Schmiggitys 7:00 - 9:00 p.m. daily Slopeside Grill 10:00 p.m.-12:00 a.m. Steamboat Smokehouse 3:00 to 6:00 p.m. & 9:30 to 11:30 p.m. daily: Sunpies Cajun Bistro 3:00 to 6:00 p.m. daily Table 79 Foodbar 5:00 - 6:00 & 9:00 - 11:00 daily The Tap House Sports Grill 3:00 - 6:00 p.m. weekdays Truffle Pig 2:00 - 5:00 p.m. daily The V 4:00 - 6:00 p.m. & 10:00p.m. - 12:00 a.m. Vaqueros Mexican Restaurant & Taqueria 2:00 - 6:00 p.m. daily
I tend to work in coffee shops. I need to get out of the house, and, well, I need the coffee.—Bryan Cogman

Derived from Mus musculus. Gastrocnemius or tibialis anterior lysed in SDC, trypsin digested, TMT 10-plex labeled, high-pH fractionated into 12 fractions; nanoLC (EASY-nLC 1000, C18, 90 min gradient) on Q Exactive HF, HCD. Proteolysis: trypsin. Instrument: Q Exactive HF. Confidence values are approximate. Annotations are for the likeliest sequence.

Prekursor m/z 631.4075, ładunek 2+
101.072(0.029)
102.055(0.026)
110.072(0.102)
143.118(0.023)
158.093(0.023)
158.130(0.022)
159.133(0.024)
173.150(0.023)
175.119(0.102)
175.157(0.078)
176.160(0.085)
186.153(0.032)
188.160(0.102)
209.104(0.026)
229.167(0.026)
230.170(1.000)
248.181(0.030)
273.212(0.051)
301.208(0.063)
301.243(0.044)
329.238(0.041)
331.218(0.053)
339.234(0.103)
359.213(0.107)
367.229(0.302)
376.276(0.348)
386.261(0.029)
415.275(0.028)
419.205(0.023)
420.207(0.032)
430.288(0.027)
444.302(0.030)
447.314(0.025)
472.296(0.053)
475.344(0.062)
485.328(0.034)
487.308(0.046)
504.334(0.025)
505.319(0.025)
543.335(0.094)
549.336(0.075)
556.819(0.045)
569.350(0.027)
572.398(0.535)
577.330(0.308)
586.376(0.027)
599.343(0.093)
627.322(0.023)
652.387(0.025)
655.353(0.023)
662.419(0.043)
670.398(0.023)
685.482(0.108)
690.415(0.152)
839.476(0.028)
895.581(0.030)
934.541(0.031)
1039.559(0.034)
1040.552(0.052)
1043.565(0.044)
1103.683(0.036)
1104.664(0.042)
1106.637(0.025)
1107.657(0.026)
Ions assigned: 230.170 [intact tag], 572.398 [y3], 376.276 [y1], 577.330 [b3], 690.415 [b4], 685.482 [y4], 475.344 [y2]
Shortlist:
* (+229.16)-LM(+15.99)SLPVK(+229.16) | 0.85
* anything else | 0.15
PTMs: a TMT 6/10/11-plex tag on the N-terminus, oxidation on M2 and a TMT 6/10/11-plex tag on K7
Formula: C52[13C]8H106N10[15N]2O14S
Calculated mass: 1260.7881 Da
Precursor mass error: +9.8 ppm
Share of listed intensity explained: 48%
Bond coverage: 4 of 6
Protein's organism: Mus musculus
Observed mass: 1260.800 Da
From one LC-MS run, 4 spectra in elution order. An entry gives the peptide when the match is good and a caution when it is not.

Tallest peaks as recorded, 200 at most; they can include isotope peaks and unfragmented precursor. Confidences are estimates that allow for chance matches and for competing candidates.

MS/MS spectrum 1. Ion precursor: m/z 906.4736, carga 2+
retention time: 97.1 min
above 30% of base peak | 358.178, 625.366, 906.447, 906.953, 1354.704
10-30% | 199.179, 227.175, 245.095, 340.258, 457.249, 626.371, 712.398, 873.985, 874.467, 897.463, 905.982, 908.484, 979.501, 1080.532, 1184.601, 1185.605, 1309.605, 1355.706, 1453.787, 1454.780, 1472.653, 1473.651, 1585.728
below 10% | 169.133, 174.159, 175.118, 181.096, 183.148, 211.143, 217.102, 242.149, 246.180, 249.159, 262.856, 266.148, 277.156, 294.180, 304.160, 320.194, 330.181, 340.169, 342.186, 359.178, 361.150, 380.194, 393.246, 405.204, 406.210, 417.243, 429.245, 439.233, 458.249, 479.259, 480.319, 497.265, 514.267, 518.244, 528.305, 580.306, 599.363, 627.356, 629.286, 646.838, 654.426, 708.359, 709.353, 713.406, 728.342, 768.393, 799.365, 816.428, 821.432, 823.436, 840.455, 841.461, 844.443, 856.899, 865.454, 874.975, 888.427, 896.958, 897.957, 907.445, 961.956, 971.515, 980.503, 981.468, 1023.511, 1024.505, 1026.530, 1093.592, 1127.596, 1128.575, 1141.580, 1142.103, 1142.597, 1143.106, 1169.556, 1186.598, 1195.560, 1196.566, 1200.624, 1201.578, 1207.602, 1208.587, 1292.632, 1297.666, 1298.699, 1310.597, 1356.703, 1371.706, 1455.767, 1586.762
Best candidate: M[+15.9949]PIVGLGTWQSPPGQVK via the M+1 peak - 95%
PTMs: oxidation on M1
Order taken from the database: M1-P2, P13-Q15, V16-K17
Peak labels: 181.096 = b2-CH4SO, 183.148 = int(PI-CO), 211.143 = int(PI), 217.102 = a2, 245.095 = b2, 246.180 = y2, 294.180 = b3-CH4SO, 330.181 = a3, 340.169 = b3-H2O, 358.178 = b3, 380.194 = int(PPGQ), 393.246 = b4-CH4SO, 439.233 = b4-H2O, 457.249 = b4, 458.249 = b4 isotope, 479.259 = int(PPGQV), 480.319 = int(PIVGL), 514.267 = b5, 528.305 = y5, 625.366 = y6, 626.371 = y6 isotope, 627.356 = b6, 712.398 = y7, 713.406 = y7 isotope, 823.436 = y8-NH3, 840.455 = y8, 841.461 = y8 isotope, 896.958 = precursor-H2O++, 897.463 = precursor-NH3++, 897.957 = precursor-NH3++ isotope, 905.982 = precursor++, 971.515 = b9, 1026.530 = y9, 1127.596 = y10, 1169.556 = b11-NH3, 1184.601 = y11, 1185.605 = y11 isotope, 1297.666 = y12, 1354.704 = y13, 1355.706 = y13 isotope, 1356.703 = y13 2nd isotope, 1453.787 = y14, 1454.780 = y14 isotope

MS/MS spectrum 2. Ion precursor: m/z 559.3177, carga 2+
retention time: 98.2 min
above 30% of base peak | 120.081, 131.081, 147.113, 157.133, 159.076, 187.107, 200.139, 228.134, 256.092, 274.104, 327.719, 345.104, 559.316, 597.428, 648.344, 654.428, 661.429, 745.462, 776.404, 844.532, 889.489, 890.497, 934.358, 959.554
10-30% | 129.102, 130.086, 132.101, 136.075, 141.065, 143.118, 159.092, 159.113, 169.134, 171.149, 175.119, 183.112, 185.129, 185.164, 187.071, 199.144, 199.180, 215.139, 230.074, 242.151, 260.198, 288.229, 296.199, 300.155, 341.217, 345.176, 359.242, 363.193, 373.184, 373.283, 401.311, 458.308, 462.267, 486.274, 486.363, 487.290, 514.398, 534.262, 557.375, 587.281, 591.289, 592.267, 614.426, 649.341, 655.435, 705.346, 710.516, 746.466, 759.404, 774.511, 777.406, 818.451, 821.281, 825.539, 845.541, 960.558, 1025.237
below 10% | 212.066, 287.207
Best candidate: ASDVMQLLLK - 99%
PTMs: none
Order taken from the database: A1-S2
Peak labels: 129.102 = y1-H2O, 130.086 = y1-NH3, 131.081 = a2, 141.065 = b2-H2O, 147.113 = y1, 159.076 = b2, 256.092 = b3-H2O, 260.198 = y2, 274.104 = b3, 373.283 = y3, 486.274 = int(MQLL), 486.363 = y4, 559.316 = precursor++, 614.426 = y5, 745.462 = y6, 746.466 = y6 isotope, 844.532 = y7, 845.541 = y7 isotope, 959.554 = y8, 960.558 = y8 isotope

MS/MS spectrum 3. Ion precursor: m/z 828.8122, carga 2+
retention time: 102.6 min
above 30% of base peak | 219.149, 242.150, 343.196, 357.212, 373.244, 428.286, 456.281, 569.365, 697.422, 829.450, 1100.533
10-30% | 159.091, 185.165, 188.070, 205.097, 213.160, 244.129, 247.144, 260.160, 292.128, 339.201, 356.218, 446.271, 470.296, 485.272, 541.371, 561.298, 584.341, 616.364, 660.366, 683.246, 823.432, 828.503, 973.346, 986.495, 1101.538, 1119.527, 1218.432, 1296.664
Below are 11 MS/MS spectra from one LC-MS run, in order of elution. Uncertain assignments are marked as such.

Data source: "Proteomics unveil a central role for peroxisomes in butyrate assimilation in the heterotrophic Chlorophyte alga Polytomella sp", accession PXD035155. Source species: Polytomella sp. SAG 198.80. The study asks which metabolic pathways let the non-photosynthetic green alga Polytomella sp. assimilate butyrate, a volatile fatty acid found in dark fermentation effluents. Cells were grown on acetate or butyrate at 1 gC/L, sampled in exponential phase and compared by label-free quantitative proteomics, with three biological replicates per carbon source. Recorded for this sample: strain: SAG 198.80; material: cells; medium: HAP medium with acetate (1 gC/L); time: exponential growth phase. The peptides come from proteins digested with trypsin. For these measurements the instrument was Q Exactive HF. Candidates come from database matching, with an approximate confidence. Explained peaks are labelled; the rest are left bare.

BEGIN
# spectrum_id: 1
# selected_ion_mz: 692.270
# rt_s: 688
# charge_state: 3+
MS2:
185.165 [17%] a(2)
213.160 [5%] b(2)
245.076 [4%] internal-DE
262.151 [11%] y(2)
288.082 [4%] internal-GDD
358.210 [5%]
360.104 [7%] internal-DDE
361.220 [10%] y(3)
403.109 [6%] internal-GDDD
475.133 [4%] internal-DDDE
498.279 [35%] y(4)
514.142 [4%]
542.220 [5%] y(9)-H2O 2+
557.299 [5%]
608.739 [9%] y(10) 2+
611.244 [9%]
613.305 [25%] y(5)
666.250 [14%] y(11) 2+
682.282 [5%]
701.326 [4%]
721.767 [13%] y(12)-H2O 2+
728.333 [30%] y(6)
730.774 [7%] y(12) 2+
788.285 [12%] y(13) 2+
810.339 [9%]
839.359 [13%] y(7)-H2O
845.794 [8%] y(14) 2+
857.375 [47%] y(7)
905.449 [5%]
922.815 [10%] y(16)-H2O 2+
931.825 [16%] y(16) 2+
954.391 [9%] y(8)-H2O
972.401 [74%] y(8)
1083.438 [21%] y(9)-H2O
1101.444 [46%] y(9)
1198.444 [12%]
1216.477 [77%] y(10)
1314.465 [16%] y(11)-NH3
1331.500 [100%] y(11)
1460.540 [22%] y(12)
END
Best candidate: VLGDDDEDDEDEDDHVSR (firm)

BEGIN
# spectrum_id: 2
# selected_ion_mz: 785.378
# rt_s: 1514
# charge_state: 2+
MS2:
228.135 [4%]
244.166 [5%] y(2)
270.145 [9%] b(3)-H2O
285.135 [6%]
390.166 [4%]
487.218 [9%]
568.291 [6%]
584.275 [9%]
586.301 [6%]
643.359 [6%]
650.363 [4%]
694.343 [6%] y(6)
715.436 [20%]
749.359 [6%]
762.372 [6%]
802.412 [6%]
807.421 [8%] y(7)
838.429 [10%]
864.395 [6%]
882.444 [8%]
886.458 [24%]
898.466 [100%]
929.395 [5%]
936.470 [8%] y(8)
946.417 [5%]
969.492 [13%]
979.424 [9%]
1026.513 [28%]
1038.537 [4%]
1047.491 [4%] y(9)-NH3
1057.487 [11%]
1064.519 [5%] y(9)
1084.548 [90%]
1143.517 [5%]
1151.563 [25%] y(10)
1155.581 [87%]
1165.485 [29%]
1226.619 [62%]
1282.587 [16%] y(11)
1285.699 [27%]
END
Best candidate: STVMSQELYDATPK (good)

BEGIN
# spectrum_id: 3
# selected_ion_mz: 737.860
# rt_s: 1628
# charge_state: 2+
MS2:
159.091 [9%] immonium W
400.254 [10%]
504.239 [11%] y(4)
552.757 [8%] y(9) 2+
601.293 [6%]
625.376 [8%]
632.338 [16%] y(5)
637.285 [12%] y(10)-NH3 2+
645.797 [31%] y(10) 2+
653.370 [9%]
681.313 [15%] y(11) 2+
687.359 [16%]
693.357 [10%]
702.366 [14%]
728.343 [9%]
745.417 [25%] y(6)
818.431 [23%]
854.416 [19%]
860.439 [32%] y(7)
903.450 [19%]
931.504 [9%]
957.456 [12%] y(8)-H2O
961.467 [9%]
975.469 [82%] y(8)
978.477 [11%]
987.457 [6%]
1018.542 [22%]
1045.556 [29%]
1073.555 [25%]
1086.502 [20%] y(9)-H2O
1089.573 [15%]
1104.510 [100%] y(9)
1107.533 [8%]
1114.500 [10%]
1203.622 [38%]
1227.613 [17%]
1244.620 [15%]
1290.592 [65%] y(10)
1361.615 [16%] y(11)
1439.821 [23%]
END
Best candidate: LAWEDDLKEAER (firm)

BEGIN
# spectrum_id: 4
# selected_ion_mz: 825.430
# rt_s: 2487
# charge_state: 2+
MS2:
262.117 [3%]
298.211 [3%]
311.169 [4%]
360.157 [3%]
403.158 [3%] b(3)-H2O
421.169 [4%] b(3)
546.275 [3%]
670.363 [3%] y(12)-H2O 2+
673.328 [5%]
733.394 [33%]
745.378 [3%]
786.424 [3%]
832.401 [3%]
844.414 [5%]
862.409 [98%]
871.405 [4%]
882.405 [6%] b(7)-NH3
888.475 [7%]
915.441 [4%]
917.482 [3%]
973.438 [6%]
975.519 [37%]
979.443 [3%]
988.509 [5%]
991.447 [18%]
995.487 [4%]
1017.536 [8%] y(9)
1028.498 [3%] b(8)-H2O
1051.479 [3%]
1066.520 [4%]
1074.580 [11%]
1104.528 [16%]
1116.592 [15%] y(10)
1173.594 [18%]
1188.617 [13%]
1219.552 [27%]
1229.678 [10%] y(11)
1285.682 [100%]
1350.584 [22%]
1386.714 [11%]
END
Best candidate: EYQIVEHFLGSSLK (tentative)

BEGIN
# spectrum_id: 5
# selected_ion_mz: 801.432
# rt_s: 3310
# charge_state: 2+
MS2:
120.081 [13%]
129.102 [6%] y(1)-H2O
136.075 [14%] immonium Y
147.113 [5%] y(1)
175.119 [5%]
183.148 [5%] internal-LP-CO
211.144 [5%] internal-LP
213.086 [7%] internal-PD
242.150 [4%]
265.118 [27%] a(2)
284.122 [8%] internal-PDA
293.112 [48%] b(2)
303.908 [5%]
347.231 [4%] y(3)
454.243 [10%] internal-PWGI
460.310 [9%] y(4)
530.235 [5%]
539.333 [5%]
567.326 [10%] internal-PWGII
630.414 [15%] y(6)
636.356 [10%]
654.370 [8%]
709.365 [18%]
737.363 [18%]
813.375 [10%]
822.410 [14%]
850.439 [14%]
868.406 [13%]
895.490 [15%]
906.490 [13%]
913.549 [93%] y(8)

Calendar of Free Events RECURRING WEEKLY EVENTS: SUNDAY Latin Dance Night 7PM @ Schmiggity’s (Free Salsa Lessons). FREE. www.schmiggitys.com MONDAY 8 Ball Tournament 6:30PM @ The V Live Band Karaoke/ Schmiggity Jam 9:30PM @ Schmiggity’s. FREE. www.schmiggitys.com TUESDAY Tread of Pioneers Museum’s Olympic Heritage Walking Tour 9AM-10:30AM @ Howelsen Hill Lodge FREE www.treadofpioneers.org YOGA IN THE BOTANIC PARK All levels yoga, all summer 9AM-10AM @ Yampa River Botanic Park, Every Tuesday. Please bring a mat or towel and water. Suggested $10 donation helps support the Park. Info call/text 970-8465608. “A Good Yarn” Crochet & Knitting Group 10:30AM @ Hayden Public Library www.haydenpubliclibrary. org Pool League 6:30PM @ The V Two-Step Tuesday 7PM @ Schmiggity’s (Free Country Dance Lessons). FREE. www.schmiggitys.com WEDNESDAY Mineral Springs Walking Tour 9AM-11AM @ Eleanor Bliss Center for the Arts at the Depot on 13th St. FREE Co-sponsored by the Tread of Pioneers Museum and Yampatika www.yampatika.org